The States of the Province of Friesland, have come to a Resolution, that it was certain that Byland was not the Aggressor, but that Fielding, had not hesitated, to make Use of Force to visit the dutch Ships under Convoy, to stop those that were found loaded with Hemp, and to insult the Flagg of the Republic. That this Proceeding shows, that the Complaisance hitherto employed towards England, in depriving the ships loaded with Masts and ship timber, of the Protection of the State, in leaving them to sail alone and without Convoy, has had no Effect: and consequently the States judge that a similar Condescention, ought no longer to take Place: but on the Contrary, all Merchandizes whatsoever, which the Treaties do not expressly declare to be contraband, ought, without the least difficulty, to be admitted under Convoy, and enjoy the Protection of the state, and to this Effect, his most serene Highness ought to be requested to give orders to the Commanders of the Men of War and of the Squadrons of the Republic, to protect, as heretofore, all Merchandizes. This Resolution was taken 29 Feb. and laid before the states General, who, after deliberating upon it determined to require the deputies of the other Provinces, to obtain as soon as possible the Decisions of the other Provinces, upon the same subject. Thus two Provinces Holland and Friesland have decided for unlimited Convoys.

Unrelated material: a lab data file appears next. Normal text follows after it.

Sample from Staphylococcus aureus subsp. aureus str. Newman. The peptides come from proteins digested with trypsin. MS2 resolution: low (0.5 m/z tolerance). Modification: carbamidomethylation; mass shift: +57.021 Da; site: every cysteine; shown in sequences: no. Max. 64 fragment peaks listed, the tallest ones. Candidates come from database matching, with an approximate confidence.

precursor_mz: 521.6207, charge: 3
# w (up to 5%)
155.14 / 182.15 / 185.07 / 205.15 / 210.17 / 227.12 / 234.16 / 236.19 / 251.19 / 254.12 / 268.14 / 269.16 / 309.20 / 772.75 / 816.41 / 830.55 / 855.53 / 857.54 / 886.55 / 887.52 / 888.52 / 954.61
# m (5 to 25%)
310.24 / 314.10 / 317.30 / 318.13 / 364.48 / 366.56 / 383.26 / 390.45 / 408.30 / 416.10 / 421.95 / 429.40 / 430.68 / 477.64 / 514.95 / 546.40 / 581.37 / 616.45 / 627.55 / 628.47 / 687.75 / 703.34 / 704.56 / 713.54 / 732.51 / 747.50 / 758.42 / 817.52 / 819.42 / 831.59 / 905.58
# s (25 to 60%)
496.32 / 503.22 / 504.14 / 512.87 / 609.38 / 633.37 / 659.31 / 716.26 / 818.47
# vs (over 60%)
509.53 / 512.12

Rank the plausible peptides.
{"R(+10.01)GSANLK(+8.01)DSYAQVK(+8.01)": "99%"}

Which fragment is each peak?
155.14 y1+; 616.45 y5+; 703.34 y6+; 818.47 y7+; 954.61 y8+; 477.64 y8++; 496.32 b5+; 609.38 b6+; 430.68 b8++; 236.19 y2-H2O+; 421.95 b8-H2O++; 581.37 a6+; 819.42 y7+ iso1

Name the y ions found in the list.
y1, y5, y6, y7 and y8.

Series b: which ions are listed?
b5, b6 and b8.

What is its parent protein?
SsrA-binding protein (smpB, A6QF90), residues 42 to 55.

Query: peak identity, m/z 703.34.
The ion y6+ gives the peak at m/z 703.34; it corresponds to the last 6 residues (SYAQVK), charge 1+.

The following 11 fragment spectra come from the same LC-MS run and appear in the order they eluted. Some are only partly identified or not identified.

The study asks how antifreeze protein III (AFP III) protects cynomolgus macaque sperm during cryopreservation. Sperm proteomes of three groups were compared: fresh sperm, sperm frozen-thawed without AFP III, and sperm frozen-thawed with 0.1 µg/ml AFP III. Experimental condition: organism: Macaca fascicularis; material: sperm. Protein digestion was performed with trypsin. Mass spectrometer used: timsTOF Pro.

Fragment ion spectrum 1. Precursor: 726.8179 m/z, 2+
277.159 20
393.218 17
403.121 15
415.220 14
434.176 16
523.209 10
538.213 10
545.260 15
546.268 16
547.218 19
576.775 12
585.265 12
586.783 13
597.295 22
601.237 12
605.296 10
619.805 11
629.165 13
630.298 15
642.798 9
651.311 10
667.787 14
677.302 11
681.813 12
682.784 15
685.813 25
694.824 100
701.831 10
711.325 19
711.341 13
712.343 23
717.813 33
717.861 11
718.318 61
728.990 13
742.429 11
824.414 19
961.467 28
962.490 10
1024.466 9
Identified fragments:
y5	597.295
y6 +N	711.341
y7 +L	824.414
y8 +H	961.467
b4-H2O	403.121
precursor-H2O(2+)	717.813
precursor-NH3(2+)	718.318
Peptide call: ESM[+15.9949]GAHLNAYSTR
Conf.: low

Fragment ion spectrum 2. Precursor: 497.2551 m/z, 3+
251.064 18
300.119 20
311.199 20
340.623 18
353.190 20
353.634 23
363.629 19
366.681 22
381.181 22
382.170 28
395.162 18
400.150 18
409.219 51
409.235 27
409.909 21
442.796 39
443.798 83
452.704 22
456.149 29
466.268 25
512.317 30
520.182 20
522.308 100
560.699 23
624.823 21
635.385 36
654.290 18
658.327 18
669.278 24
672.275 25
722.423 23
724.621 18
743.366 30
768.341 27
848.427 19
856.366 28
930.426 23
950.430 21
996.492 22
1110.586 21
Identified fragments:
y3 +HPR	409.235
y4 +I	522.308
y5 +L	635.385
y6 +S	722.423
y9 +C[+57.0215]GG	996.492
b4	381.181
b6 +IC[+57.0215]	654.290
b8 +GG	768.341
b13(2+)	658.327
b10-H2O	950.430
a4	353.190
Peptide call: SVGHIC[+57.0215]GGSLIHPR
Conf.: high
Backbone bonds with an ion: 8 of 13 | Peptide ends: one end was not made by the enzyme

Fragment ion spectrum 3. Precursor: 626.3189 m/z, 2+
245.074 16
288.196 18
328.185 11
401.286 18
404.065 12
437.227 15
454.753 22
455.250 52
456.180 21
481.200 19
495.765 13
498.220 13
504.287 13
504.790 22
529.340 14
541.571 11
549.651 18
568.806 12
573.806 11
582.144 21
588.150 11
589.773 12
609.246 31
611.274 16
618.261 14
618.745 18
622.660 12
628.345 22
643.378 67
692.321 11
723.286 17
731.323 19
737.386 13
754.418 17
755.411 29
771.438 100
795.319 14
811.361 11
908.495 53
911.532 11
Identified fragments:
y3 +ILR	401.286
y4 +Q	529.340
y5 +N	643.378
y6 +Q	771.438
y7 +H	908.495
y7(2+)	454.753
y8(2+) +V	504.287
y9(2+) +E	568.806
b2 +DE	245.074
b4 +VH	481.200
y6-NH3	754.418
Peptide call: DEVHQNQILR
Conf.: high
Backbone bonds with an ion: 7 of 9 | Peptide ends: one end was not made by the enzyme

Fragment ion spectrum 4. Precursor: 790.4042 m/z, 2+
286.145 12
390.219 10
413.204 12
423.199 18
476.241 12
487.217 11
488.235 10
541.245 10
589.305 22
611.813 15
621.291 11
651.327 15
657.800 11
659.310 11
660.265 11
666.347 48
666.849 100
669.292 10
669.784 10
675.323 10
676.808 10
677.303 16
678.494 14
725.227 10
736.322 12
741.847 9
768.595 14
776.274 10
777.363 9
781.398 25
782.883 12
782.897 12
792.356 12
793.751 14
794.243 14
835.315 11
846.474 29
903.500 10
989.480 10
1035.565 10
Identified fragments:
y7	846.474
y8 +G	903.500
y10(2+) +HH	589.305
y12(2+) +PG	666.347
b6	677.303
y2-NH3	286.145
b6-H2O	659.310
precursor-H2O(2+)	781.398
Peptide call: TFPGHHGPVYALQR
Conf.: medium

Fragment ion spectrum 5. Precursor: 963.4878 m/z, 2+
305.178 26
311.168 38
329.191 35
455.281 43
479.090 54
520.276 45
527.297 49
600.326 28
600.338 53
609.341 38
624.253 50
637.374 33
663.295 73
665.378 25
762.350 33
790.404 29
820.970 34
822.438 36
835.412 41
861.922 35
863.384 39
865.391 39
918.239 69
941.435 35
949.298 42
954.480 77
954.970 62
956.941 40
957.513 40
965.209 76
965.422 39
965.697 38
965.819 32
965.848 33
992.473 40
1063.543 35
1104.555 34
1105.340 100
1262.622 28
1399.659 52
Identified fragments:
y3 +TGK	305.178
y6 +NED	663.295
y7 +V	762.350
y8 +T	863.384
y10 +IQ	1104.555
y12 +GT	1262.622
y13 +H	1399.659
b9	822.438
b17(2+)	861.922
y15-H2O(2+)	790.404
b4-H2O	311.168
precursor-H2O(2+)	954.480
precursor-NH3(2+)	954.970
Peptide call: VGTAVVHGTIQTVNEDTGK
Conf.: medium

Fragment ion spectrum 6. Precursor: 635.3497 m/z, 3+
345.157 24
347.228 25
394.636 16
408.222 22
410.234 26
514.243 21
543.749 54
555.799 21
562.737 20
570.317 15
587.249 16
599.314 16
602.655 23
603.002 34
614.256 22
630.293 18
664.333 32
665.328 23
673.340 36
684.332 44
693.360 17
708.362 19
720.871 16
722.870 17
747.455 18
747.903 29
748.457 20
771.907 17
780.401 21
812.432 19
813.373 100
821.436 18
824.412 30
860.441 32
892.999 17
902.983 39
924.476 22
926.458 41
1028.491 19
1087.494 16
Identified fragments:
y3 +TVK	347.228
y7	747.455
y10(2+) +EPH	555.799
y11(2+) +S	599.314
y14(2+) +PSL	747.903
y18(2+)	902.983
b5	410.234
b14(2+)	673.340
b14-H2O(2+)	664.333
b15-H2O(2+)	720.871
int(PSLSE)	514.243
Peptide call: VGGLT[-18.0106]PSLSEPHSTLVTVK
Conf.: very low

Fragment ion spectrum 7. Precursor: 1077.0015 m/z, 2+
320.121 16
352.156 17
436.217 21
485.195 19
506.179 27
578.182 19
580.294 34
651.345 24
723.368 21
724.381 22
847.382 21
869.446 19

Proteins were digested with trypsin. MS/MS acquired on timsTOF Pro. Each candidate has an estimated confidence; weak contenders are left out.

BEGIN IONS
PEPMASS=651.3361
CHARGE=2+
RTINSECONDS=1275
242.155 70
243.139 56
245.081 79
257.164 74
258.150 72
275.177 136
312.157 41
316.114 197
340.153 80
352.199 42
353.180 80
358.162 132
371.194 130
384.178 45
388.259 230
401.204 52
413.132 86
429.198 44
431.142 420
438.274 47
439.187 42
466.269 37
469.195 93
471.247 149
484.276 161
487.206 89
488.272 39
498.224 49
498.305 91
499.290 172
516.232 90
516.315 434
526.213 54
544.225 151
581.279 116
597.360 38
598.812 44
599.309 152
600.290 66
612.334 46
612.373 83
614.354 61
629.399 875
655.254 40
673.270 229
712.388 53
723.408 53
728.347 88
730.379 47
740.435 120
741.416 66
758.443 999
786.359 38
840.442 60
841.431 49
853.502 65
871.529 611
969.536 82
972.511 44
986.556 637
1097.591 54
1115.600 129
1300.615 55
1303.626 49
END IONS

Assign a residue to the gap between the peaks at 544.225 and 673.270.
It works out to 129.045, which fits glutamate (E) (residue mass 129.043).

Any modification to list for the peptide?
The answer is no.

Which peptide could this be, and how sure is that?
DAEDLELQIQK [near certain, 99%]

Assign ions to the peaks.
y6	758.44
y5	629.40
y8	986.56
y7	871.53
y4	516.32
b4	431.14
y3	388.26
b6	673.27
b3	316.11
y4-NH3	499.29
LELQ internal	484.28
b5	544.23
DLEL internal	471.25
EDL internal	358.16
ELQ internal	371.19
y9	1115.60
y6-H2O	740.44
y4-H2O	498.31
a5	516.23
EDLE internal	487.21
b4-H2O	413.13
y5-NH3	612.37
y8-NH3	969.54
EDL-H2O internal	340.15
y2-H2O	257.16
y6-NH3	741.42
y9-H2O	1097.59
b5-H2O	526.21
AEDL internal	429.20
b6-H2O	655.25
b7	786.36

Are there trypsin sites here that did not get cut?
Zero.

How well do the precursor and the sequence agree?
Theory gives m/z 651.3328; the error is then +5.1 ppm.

Sir Joseph Yorke, on the 21. of March laid before their High Mightinesses another Memoire insisting on the Aid, which he had demanded before, upon Condition, in Case of Refusal, that his Master would after 3 Months, consider all Treaties between the two Nations as null.1
In short it looks as if England would force the Dutch into the War, but if they take a Part it will be certainly for Us. Oh that Laurens was there. Oh that Laurens was there!
Oh that I was Home
This will go by Mr. Izard, if the Alliance comes to Philadelphia, I 93must beg you to take Care of a Trunk for my Wife, which Captn. Jones will deliver you.2
To this point, the text was inserted almost verbatim into JA's letter of 29 March to the president of Congress (No. 29, calendared, below). In his reference to Sir Joseph Yorke's memorial, JA made two errors that were repeated in his letter to the president. The grace period was to be three weeks, not three months, and, although the effect would be the same, the treaties were to be suspended rather than nullified or abrogated. See also, Alexander Gillon's letter of 14 March, note 2 (above).